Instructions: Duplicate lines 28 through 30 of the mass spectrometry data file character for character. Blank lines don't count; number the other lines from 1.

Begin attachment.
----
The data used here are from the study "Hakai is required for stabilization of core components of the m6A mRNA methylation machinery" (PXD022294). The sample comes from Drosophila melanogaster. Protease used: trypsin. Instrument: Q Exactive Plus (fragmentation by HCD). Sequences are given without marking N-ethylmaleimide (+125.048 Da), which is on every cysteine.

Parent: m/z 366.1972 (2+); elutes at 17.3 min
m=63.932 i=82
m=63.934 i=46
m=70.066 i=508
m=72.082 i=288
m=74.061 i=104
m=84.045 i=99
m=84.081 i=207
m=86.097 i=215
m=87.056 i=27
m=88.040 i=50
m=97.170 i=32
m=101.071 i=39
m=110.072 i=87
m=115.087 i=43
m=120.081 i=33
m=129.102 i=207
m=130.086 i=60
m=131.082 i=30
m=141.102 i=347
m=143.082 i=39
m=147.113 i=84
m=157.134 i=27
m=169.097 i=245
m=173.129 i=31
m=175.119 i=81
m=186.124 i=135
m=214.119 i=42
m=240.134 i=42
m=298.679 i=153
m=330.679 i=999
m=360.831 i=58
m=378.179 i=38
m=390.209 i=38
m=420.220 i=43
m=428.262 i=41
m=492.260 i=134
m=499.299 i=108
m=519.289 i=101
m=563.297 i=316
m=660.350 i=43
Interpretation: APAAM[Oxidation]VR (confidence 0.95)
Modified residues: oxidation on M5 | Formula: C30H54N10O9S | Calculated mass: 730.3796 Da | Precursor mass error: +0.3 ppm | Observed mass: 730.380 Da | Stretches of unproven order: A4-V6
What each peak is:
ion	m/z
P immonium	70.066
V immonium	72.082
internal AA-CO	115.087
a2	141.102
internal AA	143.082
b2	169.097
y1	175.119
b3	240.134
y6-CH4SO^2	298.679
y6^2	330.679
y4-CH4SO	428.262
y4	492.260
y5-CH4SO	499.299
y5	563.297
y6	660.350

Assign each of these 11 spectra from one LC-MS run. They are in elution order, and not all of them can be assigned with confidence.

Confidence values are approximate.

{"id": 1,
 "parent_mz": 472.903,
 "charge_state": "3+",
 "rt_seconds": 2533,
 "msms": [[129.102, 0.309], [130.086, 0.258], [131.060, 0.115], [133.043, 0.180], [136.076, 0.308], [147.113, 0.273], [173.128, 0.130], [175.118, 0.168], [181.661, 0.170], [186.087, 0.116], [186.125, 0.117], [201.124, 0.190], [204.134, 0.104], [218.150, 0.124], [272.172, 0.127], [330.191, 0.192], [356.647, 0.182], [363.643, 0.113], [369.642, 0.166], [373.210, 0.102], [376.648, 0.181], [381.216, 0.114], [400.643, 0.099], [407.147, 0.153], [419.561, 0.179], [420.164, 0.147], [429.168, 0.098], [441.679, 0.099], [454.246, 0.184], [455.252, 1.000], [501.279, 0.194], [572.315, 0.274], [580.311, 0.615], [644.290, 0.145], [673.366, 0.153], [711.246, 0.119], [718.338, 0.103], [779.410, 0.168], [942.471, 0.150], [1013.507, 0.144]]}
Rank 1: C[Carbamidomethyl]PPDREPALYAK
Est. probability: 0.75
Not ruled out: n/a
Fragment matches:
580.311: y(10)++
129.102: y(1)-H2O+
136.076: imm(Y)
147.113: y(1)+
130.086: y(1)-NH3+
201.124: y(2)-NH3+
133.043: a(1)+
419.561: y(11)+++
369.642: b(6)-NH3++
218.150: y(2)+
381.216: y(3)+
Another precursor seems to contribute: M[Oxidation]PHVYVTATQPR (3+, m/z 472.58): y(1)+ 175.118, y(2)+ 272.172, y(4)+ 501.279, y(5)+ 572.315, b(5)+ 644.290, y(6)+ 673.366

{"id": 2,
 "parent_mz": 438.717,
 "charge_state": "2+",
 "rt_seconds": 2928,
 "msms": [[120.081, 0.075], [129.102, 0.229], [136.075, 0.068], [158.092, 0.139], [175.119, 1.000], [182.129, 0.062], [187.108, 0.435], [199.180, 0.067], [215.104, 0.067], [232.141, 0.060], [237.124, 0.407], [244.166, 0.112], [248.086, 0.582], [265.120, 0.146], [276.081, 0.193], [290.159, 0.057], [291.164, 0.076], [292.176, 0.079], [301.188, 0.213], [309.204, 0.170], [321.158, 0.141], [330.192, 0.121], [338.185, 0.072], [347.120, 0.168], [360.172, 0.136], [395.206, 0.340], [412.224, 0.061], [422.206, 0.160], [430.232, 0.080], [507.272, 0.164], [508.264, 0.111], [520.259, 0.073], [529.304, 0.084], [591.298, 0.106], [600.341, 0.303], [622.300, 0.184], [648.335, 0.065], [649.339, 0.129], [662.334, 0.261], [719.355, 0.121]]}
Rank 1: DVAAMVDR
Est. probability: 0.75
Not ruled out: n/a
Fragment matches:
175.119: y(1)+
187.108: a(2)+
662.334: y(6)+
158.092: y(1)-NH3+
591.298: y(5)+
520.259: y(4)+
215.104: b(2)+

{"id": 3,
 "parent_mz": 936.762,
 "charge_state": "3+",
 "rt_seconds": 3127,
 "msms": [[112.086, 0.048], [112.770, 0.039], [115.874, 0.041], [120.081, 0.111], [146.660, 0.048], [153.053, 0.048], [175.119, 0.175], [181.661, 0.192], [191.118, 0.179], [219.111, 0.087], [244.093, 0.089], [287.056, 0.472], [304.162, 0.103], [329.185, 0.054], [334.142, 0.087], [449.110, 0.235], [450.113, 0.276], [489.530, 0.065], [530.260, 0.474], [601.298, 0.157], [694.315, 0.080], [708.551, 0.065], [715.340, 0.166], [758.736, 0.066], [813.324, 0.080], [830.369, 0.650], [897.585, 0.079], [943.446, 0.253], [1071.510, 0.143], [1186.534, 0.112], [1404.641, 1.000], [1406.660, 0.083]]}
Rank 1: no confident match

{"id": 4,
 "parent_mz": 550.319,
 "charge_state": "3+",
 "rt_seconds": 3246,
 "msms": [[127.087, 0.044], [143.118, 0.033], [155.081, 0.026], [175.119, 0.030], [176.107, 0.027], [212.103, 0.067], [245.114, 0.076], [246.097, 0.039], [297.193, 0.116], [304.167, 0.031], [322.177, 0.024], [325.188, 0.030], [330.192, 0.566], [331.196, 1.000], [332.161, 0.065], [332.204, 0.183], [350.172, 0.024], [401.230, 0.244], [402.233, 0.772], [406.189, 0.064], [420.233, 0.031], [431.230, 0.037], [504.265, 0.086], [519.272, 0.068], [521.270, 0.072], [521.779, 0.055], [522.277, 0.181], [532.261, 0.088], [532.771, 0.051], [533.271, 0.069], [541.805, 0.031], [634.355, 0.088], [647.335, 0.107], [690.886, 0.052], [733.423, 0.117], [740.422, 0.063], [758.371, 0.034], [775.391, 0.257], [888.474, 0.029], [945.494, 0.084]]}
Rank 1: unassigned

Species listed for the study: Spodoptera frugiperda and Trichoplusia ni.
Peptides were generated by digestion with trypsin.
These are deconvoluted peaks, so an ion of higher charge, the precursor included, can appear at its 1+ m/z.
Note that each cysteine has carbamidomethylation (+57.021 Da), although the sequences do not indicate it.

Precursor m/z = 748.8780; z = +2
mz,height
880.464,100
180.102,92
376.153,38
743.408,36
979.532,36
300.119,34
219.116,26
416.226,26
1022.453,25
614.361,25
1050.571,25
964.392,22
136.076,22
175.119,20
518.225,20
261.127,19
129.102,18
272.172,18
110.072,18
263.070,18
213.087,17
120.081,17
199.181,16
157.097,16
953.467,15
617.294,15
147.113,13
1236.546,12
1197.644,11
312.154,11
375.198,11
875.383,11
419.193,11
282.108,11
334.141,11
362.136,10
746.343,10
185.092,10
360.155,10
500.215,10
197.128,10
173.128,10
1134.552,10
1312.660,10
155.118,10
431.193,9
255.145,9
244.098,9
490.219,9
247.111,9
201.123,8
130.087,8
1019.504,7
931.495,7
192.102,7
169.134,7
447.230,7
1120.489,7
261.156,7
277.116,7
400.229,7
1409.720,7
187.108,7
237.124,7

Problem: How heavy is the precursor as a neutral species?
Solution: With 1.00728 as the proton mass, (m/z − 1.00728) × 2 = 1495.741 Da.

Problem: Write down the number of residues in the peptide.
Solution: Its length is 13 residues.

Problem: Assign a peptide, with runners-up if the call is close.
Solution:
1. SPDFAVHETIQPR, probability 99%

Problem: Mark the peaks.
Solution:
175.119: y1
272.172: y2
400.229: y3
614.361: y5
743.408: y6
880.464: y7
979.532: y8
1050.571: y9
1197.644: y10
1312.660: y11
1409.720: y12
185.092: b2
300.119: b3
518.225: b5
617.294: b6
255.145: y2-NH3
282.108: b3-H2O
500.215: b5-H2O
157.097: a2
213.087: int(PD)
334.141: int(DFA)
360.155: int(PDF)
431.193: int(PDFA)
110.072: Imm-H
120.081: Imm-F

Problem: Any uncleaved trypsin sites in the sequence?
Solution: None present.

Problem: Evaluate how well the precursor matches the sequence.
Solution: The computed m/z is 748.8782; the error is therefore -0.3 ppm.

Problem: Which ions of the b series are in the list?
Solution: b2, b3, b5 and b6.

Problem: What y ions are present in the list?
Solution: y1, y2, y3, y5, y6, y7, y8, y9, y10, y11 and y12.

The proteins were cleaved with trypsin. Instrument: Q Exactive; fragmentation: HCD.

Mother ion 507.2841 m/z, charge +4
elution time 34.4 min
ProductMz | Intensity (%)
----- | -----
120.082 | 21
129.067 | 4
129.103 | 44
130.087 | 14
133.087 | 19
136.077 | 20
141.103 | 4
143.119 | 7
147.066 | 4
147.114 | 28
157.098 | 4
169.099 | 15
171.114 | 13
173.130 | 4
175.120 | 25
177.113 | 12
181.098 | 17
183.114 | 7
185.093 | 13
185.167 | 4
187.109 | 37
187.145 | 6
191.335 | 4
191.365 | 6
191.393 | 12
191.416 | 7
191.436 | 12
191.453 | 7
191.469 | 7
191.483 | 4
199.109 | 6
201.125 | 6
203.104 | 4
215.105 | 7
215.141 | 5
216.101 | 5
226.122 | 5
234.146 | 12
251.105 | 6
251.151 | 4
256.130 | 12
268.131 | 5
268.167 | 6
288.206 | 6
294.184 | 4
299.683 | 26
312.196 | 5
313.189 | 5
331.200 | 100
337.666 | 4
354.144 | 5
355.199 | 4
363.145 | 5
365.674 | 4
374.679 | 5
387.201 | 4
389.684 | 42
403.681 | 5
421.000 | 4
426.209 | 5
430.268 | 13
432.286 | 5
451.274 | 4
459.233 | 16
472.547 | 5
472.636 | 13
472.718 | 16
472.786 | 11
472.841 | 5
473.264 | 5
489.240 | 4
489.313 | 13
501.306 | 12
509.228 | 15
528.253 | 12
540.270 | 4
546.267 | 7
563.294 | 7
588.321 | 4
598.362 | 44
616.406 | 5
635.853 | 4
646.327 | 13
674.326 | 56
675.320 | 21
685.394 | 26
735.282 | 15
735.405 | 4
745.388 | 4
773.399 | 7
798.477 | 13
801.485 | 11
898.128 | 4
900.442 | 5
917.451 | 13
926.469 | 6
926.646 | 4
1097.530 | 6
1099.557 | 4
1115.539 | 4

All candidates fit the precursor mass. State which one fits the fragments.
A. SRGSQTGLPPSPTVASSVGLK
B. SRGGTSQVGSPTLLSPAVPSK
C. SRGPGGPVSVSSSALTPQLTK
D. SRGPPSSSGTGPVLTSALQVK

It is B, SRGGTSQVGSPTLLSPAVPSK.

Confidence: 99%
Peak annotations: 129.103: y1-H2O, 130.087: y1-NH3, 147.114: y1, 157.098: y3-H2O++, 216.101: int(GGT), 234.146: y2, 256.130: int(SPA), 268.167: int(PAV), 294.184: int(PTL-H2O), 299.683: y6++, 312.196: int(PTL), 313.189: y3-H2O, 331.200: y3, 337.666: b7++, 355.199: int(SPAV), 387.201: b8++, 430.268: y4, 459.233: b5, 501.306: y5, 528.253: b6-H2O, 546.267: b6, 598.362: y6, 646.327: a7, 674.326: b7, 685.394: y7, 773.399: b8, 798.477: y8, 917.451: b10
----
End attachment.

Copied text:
m=186.124 i=135
m=214.119 i=42
m=240.134 i=42